Currently, the U.S. ranks 43rd in the world for the number of dentists per capita.  In Illinois, 10 of the 102 counties have only a single dentist.  In Lawrence County, Illinois, there is only one dentist for 15,000 people—that’s 11 times worse than the national average.  During his speech, Durbin called on all stakeholders to come together and address these shortages.

Durbin continued, “Thankfully, there is a federal program that might help.  It’s called the National Health Service Corps (NHSC).  It provides scholarship and loan repayment to doctors, nurses, dentists, and mental health providers who work in rural and urban areas of need.  It is the primary federal program intended to build the pipeline of health care providers and address shortage areas.” 

Nationwide, there are 20,000 professionals, including 1,000 health professionals in Illinois, serving under the NHSC—treating 21 million patients.  Unfortunately, the mandatory funding for this program will expire at the end of this month.  Durbin’s Restoring America’s Health Care Workforce and Readiness Act with Senator Marco Rubio (R-FL) will reauthorize and increase funding for NHSC.  Durbin also authored a provision in the American Rescue Plan to invest $1 billion into the NHSC, and has introduced theRural America Health Corps Act with Marsha Blackburn (R-TN).

“The National Health Service Corps is the strongest program we have in America to tackle the shortage of dentists, doctors, and nurses.  The Senate HELP Committee is negotiating this program now and I urge my Republican colleagues to join Democrats and do something,” said Durbin.

Durbin concluded by highlighting the need to support rural EMS agencies which first responders depend on.  Durbin partnered with former Senator Pat Roberts (R-KS) to create a program in the Farm Bill called the SIREN Act.  Thanks to the SIREN Act, Congress has sent $38 million to EMS agencies across rural America—including in Illinois.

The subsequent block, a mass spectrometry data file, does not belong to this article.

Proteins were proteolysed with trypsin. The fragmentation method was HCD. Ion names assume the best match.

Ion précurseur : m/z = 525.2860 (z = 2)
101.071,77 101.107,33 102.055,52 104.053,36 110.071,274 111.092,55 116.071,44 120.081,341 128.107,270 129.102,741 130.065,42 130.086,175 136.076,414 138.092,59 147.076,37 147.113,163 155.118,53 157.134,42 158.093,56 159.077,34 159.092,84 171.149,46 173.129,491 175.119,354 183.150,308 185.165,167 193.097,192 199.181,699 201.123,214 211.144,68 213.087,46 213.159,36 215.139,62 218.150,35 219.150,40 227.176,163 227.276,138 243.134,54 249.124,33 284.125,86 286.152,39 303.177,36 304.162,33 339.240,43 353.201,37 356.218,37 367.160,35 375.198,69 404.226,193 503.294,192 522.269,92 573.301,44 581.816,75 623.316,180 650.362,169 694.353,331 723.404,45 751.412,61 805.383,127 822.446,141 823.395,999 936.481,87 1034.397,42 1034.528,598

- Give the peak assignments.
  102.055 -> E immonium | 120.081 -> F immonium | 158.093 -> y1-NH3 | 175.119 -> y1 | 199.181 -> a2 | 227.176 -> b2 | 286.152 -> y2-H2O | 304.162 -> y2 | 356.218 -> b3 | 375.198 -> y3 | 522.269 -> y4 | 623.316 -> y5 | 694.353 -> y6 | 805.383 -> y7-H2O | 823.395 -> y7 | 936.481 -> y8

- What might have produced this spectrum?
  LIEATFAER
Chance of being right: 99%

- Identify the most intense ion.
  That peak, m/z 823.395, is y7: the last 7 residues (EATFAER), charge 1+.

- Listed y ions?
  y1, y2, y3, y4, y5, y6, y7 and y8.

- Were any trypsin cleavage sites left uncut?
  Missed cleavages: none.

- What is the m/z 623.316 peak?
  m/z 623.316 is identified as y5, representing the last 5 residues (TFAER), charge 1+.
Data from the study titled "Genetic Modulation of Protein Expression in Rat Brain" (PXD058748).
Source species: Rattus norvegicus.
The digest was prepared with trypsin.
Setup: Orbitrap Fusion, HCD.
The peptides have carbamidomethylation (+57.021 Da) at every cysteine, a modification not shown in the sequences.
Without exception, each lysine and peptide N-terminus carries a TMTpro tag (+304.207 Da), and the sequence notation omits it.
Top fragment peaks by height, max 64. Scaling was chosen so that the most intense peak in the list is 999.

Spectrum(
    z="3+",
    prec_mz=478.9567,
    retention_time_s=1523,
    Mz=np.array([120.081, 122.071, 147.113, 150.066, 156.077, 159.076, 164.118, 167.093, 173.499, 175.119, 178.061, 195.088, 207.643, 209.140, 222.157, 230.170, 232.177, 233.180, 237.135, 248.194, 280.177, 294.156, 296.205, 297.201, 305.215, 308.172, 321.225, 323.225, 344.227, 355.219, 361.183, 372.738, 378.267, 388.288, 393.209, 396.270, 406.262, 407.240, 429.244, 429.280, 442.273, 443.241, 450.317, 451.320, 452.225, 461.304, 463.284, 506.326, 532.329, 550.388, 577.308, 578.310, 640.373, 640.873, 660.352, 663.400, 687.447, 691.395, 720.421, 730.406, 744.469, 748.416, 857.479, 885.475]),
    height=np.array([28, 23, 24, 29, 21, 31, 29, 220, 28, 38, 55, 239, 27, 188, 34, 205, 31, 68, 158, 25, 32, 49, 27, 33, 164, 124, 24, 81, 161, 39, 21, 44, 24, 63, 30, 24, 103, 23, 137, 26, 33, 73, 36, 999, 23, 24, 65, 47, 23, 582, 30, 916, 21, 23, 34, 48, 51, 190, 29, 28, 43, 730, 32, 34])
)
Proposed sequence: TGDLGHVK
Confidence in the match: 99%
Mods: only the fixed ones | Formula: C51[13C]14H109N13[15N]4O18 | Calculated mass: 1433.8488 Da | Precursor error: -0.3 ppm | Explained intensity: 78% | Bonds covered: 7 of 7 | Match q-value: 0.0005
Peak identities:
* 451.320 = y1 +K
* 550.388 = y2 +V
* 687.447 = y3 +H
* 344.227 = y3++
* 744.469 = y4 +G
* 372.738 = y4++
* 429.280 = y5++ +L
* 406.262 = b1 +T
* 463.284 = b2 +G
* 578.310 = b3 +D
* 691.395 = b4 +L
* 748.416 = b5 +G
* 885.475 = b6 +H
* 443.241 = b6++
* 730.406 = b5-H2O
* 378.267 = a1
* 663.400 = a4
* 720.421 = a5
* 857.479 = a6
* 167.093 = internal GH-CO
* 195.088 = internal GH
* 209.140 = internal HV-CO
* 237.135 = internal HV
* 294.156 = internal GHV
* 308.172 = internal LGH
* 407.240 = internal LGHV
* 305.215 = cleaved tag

“Now that Senator Roberts has retired, Senator Susan Collins (R-ME) and I are working on the bill together on a bipartisan bill basis to reauthorize this program… I hope it can pass the Senate this month.  The solutions to many of our pressing health care challenges are in hand.  The question is whether we can find a bipartisan commitment to move them forward.  I sincerely hope we can,” Durbin concluded.

In May, Durbin unveiled his “Roadmap to Grow Illinois’ Rural Health Workforce”—a partnership with hospitals, community health centers, medical and nursing schools, community colleges, dentists, physicians, and nurses that organizes efforts and provides new funding to address health care workforce shortages and staffing crises in rural Illinois. The Roadmap focuses on: (1) pipelines to recruit middle/high-school students into health careers; (2) expanding capacity of clinical education programs; and (3) enhancing recruitment to rural areas.

Video of Durbin’s remarks on the Senate floor is available here.

Audio of Durbin’s remarks on the Senate floor is available here.

Footage of Durbin’s remarks on the Senate floor is available here for TV Stations.